By Jamie Jones
Dalton (Georgia) Daily Citizen
The United States will continue to be the dominant player in the broadloom carpet market, but domestic manufacturers must keep an eye to the Far East as China’s burgeoning economy continues to expand, a veteran floorcovering executive said Tuesday.“If China decides they want to enter the (broadloom carpet) market, watch out,” said Dan Frierson, chief executive officer and chairman of the board/director of Chattanooga-based carpet manufacturer The Dixie Group. “It doesn’t have to make economic sense. I think we have to be ever vigilant in watching that and seeing what they’re doing, but based purely on what is most likely to happen, I don’t think we’ll be sitting here in two or three years worrying about broadloom carpet imports.”
Frierson and Joe Williams, who has been Beaulieu of America’s director of international sales for the past two years, spoke about “The Challenges of Globalization” during a panel discussion at the opening of the FloorTek trade show at the Northwest Georgia Trade and Convention Center. The show continues through Thursday.
Williams said Beaulieu of America has been successful in exporting its floorcovering products, particularly to Australia and Europe. The main reason? Knowing the markets, he said.
“A product that works in the U.K. isn’t going to work in Germany,” Williams said. “It’s just that simple. You must have people in those countries that understand the market.”
Business is currently “soft” in the floorcovering industry due to a slowdown in the housing market, both in new construction and existing sales, and because of the escalating cost of raw materials. The third quarter of 2005 was the recent high point for the floorcovering industry, Frierson said. Since, the hardwood market is down 25 percent, the carpet segment is down 20 percent and the laminate market is down 15 percent.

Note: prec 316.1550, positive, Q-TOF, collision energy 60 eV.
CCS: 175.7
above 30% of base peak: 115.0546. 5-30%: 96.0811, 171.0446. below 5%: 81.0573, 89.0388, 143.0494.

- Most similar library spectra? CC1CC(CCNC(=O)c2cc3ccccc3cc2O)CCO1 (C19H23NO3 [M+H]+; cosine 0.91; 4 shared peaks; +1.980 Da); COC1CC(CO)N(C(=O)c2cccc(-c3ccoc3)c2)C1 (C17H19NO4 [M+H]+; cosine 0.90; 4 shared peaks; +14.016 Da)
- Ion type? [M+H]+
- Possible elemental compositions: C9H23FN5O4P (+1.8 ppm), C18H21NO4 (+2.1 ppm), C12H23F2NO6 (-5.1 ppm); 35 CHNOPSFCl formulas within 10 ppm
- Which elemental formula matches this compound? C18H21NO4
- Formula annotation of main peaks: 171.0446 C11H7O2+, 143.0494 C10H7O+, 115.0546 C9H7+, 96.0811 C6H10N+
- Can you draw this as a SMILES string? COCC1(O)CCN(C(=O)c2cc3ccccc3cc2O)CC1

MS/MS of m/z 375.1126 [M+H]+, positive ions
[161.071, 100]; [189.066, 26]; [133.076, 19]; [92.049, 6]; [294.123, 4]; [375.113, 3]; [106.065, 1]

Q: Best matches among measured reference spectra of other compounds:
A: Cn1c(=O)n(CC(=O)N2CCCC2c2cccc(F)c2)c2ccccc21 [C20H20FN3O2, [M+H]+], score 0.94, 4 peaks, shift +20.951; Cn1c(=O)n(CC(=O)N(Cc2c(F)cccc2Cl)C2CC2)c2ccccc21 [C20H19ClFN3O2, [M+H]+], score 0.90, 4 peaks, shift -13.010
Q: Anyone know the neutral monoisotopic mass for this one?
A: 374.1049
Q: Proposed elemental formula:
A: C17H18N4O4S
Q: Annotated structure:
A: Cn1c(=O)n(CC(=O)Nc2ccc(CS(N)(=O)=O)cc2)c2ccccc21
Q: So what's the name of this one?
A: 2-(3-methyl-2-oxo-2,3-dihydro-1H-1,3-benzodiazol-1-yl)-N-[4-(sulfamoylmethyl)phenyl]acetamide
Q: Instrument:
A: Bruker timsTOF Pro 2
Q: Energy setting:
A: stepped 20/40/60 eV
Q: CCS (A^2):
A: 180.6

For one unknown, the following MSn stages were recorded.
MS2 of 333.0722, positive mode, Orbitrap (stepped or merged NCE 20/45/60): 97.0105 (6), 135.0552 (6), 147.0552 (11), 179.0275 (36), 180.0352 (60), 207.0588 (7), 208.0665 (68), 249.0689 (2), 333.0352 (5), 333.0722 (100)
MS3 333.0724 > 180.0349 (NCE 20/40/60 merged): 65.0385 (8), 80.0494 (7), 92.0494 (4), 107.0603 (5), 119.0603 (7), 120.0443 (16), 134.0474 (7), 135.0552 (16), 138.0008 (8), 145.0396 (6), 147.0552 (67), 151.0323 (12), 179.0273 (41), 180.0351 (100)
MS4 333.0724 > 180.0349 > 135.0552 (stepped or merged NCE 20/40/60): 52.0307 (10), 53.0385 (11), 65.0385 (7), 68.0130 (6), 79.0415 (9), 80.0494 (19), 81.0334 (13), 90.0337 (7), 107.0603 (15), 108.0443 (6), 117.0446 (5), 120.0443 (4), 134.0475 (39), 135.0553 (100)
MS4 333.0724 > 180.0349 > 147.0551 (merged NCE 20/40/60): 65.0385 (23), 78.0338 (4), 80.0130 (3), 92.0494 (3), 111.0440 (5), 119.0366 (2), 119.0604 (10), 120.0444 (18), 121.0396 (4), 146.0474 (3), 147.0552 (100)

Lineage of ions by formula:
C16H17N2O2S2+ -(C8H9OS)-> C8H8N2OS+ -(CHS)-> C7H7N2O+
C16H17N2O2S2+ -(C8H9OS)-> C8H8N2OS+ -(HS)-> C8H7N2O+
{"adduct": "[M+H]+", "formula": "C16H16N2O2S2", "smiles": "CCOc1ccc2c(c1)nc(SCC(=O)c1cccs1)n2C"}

“That’s a huge decline,” Frierson said. “We haven’t seen anything like that in our industry probably since the early ‘80s.”
Carpet and rugs are currently 12 percent of the U.S. floorcovering import market, but Frierson said carpet is only a small part of that after rugs, woven and wool products are taken out of the equation. Products such as tile and laminate are much larger components of U.S. imports. Low labor costs make China an attractive manufacturing location, but high costs of shipping and inferior infrastructure are detriments.
“I don’t think you have a critical mass (in broadloom) to build on as you do in the other markets (such as hardwood and tile),” Frierson said. “I still think you have a competitive advantage in the manufacturing of carpet in this country. Half of the broadloom carpet manufactured in the world is done here. No other country has the kind of scale it takes to be highly competitive.”
When asked if a foreign manufacturer could provide a low style product, such as beige broadloom carpet, to one of the large home improvement chains, Frierson said it could be a possibility.
“The good thing about the carpet industry is although Lowe’s and Home Depot are large sellers, they aren’t dominant like Wal-Mart of Target is with apparel,” Frierson said. “There are 20,000 retailers out there that you have to get placement on their floor, you have to service them once you get your product there. It’s a very different kind of business.”
The panel was moderated by Kemp Harr, editor of the monthly trade magazine Floor Focus. Two panel members were unable to attend: Michael Harris, chief executive officer and president of Minnesota-based Faribault Mills, and Richard Williams Sr., president and chief executive officer of Williams Companies.